A woman cooking in Lipunga, Malawi. Women in Africa often bear the burden of farming to feed their families, while men tend to raise cash crops or leave for work in the cities. (Siphiwe Sibeko/Reuters)


Africa - Malawi +

Renewed Focus on Women Farmers

By Megan Rowling Reuters

December 29, 2008

LONDON: Like many other African women, Mazoe Gondwe is her family's main food provider. Lately, she has struggled to farm her plot in Malawi as the unpredictability of rain makes her hard life even tougher.

"Now we can't just depend on rain-fed agriculture, so we plant two crops - one watered with rain and one that needs irrigating," she explained. "But irrigation is back-breaking and can take four hours a day."

Gondwe, who was flown by the development agency ActionAid to Poland for UN talks on climate change this month, said she wanted access to technology that would cut the time it took to water her crops and till her garden. She would also be glad of help in improving storage facilities and seed varieties.

"As a local farmer, I know what I need and I know what works. I grew up in the area and I know how the system is changing," Gondwe said.

This year, agricultural experts have renewed calls for policy makers to pay more attention to small-scale female farmers like Gondwe, who grow as much as 80 percent of the crops raised for food consumption in Africa.

After decades in the political wilderness, farming became a hot topic in 2008 when international food prices hit record high levels in June, sharply increasing hunger around the world. The proportion of development aid spent on agriculture has dropped to just 4 percent from a peak of 17 percent in 1982.

The former UN secretary general Kofi Annan has called for women to be at the heart of a "policy revolution" to improve small-scale farming in Africa.

Women have traditionally shouldered the burden of household food production both there and in Asia, while men tend to focus on growing cash crops or migrate to cities to find paid work.

Yet women own a tiny percentage of the world's land - some experts say as little as 2 percent - and receive only about 5 percent of farming information services and training.

"Today the African farmer is the only farmer who takes all the risks herself," Annan said at an October conference on fighting hunger. "No capital, no insurance, no price supports, and little help - if any - from governments. These women are tough and daring and resilient, but they need help."

A new publication by the UN Food and Agriculture Organization explaining how to tackle gender issues in farming development projects, highlights the potential returns of improving women's access to technology, land and finance.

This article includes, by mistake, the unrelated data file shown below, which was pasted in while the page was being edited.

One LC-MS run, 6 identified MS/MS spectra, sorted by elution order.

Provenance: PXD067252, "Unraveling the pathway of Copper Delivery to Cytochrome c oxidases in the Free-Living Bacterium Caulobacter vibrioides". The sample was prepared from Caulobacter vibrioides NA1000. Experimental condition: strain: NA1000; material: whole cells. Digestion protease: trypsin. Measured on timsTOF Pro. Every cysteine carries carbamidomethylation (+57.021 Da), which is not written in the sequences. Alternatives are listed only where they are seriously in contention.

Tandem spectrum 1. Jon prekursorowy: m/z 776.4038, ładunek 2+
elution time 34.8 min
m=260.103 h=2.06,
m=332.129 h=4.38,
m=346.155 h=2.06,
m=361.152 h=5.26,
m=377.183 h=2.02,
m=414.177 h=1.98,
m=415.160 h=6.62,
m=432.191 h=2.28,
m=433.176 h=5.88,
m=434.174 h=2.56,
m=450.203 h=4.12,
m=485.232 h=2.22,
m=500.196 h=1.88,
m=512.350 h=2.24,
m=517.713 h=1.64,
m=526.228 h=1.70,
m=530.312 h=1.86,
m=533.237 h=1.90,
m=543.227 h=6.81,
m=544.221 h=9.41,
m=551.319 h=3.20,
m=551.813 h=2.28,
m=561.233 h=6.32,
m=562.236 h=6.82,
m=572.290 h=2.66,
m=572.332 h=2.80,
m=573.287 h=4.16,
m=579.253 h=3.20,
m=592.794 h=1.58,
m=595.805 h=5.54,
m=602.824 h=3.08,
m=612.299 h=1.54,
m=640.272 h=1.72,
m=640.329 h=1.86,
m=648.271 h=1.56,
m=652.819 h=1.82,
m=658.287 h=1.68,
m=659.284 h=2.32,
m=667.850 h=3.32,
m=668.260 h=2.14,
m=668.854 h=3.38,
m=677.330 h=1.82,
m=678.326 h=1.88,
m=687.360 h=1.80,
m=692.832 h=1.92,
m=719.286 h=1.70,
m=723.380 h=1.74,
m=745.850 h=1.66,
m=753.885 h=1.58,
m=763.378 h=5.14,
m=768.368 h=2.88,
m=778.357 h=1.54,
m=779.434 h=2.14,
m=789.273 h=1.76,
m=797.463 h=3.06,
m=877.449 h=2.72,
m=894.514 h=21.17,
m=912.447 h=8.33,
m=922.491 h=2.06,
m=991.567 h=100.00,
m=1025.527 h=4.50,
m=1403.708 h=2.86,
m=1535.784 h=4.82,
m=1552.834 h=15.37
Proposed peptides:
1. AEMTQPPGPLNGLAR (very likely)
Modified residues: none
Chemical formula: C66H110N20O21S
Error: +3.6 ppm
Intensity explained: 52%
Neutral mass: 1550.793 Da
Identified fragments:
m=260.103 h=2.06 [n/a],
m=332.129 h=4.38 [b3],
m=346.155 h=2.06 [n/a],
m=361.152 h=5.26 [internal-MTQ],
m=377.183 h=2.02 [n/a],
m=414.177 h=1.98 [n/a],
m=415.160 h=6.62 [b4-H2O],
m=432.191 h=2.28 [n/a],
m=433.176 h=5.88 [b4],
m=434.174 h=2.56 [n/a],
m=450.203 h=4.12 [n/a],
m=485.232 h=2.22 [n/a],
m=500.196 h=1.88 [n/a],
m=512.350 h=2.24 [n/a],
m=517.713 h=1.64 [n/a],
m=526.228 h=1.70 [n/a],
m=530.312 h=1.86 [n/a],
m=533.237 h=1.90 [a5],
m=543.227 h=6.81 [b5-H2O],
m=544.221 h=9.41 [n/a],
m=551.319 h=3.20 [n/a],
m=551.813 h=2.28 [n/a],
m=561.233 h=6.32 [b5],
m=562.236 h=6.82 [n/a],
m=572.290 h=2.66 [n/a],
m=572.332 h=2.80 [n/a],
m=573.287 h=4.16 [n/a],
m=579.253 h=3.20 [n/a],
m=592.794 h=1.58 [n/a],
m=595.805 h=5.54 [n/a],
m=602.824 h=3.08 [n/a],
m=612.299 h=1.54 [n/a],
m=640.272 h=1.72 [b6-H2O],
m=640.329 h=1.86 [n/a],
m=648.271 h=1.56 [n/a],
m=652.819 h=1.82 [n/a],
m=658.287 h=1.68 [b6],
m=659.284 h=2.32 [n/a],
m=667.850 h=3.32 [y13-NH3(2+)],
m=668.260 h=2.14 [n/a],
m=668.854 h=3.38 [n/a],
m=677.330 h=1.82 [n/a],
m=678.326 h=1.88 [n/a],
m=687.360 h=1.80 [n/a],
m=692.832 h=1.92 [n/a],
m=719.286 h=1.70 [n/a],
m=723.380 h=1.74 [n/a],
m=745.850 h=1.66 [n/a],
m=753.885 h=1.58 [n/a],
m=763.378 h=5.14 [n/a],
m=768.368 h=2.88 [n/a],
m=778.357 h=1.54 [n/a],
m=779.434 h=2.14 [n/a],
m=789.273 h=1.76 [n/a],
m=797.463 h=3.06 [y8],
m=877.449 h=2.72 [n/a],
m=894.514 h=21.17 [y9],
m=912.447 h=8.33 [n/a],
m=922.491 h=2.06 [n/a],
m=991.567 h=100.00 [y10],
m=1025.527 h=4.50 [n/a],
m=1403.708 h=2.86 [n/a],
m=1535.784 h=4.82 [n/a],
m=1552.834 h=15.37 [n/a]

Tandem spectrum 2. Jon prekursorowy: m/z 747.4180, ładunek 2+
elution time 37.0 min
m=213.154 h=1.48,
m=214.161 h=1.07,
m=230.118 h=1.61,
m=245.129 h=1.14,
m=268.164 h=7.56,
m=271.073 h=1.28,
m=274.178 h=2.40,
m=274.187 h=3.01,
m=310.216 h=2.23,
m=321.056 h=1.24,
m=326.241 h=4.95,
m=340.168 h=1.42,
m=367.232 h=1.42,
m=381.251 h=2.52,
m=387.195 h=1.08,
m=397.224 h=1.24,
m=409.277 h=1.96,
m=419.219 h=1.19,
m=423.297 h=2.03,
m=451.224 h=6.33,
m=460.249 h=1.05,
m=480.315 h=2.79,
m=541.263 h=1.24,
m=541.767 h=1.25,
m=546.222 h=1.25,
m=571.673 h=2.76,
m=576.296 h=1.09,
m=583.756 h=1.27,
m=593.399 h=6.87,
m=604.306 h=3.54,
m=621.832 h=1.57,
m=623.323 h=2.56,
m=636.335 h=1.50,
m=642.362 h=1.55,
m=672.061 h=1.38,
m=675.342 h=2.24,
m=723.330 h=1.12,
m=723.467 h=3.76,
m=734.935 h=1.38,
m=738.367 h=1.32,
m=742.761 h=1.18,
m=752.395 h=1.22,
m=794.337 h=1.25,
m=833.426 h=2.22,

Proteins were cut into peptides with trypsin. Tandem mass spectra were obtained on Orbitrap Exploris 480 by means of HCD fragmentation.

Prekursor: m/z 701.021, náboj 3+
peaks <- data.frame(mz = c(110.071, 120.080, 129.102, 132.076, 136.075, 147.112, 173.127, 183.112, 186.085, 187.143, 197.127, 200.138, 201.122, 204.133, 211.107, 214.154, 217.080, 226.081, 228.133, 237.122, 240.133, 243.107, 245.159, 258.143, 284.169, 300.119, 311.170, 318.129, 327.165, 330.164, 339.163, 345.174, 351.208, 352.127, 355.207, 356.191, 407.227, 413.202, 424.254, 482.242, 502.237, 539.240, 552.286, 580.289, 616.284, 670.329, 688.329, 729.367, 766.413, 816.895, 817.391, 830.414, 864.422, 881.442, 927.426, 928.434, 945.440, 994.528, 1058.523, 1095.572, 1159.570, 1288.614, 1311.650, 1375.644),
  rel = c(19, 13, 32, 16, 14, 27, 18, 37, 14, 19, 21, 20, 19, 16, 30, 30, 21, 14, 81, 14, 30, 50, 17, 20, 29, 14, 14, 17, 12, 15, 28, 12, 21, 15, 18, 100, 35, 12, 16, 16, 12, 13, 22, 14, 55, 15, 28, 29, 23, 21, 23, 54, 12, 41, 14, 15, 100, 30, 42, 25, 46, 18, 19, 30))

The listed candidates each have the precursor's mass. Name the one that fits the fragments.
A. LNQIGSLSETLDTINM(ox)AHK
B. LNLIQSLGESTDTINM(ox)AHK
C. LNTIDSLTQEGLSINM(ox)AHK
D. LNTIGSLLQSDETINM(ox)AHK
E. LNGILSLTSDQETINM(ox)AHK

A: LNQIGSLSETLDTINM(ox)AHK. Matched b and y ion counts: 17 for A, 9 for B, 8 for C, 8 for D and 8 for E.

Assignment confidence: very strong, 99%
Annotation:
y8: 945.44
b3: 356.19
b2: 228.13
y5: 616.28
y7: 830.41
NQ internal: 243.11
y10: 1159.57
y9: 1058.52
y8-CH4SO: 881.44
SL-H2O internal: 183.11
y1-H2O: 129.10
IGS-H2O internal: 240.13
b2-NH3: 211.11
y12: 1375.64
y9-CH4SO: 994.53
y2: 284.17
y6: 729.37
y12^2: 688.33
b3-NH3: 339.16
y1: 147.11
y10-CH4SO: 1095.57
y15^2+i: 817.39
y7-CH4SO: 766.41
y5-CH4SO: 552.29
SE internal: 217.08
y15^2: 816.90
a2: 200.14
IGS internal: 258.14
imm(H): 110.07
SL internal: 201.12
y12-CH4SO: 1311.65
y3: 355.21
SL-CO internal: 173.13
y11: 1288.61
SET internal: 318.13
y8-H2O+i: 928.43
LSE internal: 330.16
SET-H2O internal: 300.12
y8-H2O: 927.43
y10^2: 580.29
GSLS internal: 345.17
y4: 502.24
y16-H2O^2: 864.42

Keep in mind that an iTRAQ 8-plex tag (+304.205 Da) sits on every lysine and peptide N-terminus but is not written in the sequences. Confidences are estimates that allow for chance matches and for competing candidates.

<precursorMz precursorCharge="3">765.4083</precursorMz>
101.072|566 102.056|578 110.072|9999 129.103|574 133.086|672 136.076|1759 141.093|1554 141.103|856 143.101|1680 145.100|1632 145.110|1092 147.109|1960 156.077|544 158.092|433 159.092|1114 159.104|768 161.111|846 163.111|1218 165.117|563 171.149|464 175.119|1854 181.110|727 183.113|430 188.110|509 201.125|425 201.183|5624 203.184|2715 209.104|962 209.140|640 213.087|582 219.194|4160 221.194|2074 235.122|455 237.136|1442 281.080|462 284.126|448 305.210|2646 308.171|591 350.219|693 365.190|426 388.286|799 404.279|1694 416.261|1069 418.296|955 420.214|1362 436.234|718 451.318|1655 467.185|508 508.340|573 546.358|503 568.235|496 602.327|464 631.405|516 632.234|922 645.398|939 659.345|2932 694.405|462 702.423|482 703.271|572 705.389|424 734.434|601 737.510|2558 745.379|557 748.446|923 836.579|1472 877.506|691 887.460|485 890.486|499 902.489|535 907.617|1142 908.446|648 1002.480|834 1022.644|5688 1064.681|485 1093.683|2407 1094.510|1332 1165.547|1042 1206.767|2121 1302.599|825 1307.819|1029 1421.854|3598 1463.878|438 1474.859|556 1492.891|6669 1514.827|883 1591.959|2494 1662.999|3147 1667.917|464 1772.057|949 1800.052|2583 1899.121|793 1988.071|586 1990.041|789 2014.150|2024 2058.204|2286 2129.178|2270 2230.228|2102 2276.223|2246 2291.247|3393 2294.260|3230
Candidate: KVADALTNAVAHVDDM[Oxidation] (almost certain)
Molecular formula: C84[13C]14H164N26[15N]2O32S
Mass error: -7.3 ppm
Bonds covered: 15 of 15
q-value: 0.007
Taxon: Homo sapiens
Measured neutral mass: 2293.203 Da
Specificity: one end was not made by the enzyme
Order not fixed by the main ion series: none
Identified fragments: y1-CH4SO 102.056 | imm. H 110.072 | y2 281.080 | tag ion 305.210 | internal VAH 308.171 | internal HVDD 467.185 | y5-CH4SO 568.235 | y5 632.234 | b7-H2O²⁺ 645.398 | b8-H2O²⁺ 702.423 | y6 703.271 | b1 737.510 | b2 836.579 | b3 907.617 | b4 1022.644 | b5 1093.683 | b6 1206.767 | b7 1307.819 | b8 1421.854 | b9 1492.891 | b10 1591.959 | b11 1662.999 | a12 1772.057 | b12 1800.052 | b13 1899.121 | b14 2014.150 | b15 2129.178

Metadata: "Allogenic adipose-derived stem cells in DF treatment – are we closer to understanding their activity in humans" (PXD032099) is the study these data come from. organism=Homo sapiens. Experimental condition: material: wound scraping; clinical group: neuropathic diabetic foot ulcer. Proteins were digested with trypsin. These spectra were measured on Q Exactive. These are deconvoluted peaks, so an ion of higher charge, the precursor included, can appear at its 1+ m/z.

In Ghana, for example, if women and men had equal land rights and security of tenure, women's use of fertilizer and profits per hectare would nearly double.

In Burkina Faso, Kenya and Tanzania, giving female entrepreneurs the same inputs and education as men would increase business revenue by as much as 20 percent. And in Ivory Coast, raising women's income by $10 brings improvements in children's health and nutrition that would require a $110 increase in men's income.

"The knowledge is there, the know-how is there, but the world - and here I'm talking rich and poor - doesn't apply it as much as it could," said Marcela Villarreal, director of the Food and Agriculture Organization's gender, equity and rural employment division.

Many African governments have introduced formal laws making women and men equal, but have trouble enforcing them where they clash with customary laws giving property ownership rights to men, she said.

Often if a woman's husband dies, she has little choice but to marry one of his relatives so she can keep farming her plot and feeding her children, Villarreal said. But if a widow is HIV positive, she might be chased off her land.

In Malawi, the Food and Agriculture Organization is working with legislators and village chiefs to let rural women know they are legally able to hold land titles. They are given wind-up radios so they can listen to farming shows in local languages and are taught how to write  wills.

"People continue to think that doing things for women is part of a welfare program, and doing things for men - big investments or credit - that is agriculture, that is GDP-related," Villarreal said. "Women continue not to be seen as part of the productive potential of a country."

One powerful woman trying to change that is Agnes Kalibata, Rwanda's minister of state for agriculture. She said government land reform and credit programs specifically focus on struggling female farmers, many of whom are bringing up children alone, their husbands having been killed in the 1994 genocide.

This has helped raise their incomes, leading to better nutrition, health and education for their children, Kalibata said. Women are also getting micro-credit loans, which they use to access markets and cooperatives or set up small businesses, such as producing specialty coffee for export.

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